Date: June 7, 2023

The New Workforce: Is Your Organization Ready for the Gig Economy?

Independent professionals are fast becoming a vital part of our workforce. To cope with evolving customer demands, and uncertain operating environments, organizations are opening doors to a non-traditional workforce. Integrating the alternative workforce also offers options for future business continuity planning. According to a report by Deloitte, alternative workforce accounts for “36 percent of the US workforce, and this proportion is expected to increase. By 2027, this “alternative workforce” of freelancers, gig workers, and crowd workers is expected to become the majority of the US workforce.”

What is the gig economy?    

The gig economy refers to an ecosystem where organizations contract temporary or contingent workers for short durations or specific projects. These gig or contingent workers include freelancers, contractors, individual professionals, and consultants.  

As the gig economy gains prevalence across industries, the rise of this independent workforce is having an impact on the socio-cultural fabric of companies. Gig workers have an independent style of working that often does not comply with the norms of traditional organizations. Unlike the traditional workforce, they are not on the formal employment payroll of an organization. Contingent workers most often work for different organizations and projects, rather than confining themselves to one organization. This workforce comprises of people who are constantly looking for flexibility, inclusiveness and a non-traditional working environment.  

According to Statista, “gig work will generate $455 billion in 2023, up 53% from 2020”.”Ballooning by 30% during the pandemic, the gig workforce is now on track to surpass the full-time workforce in size by 2027”.  “To weather volatility during the COVID-19 pandemic, many companies have shifted to a more agile workforce made up of more independent workers”, as a McKinsey report states.  

Why is it rising? 

Cost reduction of labor plays a major role in the unprecedented rise of this workforce. Companies are increasingly understanding the need for cost reduction and skilled labor to achieve business objectives. Ernst & Young in an article on gig economy states that 55% of organizations see contingent workers as a mechanism to control labor costs and respond to the peaks and troughs in demand that come with seasonal trends. 

The need for deep expertise in specific skills for a small duration is another key factor that has led to the rise of the gig economy. For instance, for an organization to meet its 3D animation requirements, an independent worker like a freelance professional can be hired for the duration of the project. By doing so, organizations save cost on training their in-house employees, and are also able to fulfil their requirement by hiring someone who specializes in that skill and is immediately productive.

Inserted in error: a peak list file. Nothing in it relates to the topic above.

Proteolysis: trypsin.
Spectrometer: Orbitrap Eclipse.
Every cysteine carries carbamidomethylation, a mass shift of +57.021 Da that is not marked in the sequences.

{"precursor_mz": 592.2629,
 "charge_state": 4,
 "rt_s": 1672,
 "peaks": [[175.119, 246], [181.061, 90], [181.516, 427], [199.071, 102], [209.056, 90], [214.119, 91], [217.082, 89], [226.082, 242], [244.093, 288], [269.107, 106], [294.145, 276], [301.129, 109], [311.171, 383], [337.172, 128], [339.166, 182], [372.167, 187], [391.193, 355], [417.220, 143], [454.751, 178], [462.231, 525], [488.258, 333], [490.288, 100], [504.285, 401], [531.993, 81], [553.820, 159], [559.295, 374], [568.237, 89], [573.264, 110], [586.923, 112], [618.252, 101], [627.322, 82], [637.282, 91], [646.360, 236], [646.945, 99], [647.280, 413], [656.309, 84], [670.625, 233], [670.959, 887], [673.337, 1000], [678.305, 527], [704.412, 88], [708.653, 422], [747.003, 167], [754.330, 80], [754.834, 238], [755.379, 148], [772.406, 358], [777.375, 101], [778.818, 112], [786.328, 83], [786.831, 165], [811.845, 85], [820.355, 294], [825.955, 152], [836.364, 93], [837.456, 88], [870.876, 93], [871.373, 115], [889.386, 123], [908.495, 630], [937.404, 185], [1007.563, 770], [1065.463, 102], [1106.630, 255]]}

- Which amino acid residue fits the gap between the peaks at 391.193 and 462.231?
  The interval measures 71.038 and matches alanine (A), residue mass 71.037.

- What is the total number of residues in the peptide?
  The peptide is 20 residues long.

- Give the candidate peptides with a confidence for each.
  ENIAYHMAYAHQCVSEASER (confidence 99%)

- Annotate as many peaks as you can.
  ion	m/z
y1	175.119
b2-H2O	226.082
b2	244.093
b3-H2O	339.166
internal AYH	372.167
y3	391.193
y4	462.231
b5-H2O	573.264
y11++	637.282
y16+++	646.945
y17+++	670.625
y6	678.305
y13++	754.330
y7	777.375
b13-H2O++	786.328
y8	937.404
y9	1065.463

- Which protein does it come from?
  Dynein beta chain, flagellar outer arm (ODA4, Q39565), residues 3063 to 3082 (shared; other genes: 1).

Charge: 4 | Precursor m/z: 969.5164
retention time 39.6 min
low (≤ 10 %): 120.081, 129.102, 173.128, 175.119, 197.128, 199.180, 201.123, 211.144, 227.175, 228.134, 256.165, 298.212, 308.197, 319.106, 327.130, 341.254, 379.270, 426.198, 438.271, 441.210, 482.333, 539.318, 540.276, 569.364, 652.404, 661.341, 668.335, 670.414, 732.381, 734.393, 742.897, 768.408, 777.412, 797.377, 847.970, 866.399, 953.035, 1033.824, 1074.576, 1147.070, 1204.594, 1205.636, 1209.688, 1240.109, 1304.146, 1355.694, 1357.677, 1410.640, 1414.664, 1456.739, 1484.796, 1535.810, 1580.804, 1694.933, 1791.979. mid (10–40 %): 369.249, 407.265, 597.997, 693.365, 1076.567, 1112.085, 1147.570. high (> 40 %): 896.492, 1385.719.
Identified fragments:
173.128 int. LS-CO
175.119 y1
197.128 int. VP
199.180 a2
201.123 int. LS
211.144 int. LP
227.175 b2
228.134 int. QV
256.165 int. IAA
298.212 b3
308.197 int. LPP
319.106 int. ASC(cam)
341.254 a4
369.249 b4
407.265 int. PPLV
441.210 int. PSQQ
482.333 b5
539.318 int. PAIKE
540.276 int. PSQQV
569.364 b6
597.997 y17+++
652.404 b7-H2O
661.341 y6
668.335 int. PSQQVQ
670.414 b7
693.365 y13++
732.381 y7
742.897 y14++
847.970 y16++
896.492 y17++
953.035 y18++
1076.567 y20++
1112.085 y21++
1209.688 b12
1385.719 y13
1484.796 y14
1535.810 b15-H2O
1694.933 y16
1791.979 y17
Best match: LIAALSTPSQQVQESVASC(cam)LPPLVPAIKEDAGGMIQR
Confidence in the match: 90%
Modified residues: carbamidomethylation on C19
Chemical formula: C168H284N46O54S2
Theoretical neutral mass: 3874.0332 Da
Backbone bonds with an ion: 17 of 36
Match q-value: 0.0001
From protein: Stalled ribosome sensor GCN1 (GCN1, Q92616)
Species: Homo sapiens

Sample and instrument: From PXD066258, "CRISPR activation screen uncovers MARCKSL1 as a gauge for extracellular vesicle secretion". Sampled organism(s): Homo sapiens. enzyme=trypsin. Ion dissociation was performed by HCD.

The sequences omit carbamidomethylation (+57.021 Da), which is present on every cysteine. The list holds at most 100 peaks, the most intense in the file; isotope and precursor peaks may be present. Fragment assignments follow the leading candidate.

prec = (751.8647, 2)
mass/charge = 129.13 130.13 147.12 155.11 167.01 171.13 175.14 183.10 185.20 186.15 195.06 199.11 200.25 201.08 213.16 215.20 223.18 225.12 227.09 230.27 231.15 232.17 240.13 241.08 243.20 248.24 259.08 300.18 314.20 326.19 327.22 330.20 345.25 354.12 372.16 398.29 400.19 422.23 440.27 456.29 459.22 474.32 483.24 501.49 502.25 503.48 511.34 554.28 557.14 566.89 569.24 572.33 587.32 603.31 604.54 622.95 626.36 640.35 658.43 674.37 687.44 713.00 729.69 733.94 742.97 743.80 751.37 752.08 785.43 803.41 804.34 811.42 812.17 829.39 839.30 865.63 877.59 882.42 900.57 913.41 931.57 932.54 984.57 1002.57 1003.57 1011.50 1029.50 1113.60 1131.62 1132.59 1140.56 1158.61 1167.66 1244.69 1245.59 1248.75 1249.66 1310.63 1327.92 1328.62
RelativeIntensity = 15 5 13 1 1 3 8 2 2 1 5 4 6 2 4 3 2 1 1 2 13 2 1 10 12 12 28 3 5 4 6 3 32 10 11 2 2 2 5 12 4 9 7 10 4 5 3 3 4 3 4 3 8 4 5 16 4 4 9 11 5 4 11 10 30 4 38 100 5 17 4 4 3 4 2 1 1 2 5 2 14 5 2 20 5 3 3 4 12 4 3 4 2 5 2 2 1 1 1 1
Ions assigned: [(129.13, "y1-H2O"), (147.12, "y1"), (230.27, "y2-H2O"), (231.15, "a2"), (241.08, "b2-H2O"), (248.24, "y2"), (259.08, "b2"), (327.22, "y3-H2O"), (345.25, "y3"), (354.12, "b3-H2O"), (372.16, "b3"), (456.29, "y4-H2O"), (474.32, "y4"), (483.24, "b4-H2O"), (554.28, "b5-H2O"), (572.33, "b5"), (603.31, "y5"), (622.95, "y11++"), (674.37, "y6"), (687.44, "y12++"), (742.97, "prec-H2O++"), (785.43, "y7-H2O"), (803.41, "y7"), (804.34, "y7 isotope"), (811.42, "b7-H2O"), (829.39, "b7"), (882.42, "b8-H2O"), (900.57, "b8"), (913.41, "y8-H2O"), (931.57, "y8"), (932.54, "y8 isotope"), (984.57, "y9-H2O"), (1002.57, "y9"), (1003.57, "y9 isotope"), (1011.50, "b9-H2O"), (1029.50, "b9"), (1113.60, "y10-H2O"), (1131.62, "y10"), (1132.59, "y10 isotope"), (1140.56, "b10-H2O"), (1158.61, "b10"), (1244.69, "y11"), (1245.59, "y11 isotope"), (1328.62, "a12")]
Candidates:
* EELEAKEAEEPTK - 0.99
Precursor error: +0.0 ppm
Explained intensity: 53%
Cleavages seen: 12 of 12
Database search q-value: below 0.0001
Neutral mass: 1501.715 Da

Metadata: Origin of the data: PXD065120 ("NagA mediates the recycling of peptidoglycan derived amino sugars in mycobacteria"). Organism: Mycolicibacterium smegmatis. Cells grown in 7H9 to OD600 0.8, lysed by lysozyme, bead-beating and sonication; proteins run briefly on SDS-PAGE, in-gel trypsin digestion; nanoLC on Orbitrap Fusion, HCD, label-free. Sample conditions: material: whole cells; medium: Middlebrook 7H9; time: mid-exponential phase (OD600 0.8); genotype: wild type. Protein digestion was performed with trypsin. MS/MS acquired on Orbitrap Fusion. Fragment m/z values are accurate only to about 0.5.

Challenges posed by the gig economy 

While the gig economy is gaining popularity across countries and industries, there are multiple challenges which organizations encounter as they see an increased influx of gig workers. 

  • Managing multiple off-role employees is a challenge and poses some unique information security related threats 
  • Increased usage of independent workers often hampers the development of full-time employees and restricts their learning 
  • Due to the lack of a formal employee-employer relationship, organizations often find it difficult to align independent workers with core business objectives 
  • A McKinsey report mentions that they often face challenges to their health and well-being, such as difficulty accessing health insurance and healthcare. 
  • The report also highlights that independent workers often have to deal with financial challenges, such as unreimbursed expenses that reduce their profits. These expenses can include things like vehicles, office space, and other business-related costs. 

What can companies do to meet these challenges? 

In order to mitigate these challenges, organizations need to adopt policies which ensure a smooth transition for non-traditional workers. According to Deloitte, there are some immediate measures companies can take to accommodate the gig workforce. 

  • As a best practice, HR and legal departments should be involved during the selection and hiring process of alternate workers to help deal with policy issues.  
  • A proper screening process should be adapted for off-role employees. 
  • Organizations must focus on building an inclusive structure that creates fluidity between internal and external employees. 
  • Over the long term, organizations should focus on building capabilities of their internal employees rather than solely depending on external expertise.  
  • To cultivate long-term relationships with the gig workers, the office culture should welcome them and integrate into group activities whenever possible. 

There is no doubt that independent workers possess skills which can be leveraged to benefit the overall growth of an organization. In fact, the gig economy is expected to grow rapidly in the coming years. While organizations tap the talent of these independent workers, it is vital that they invest suitably on internal capability development. This would ensure a balance between the external and internal talent flow and could vastly improve the overall workforce stability of an organization.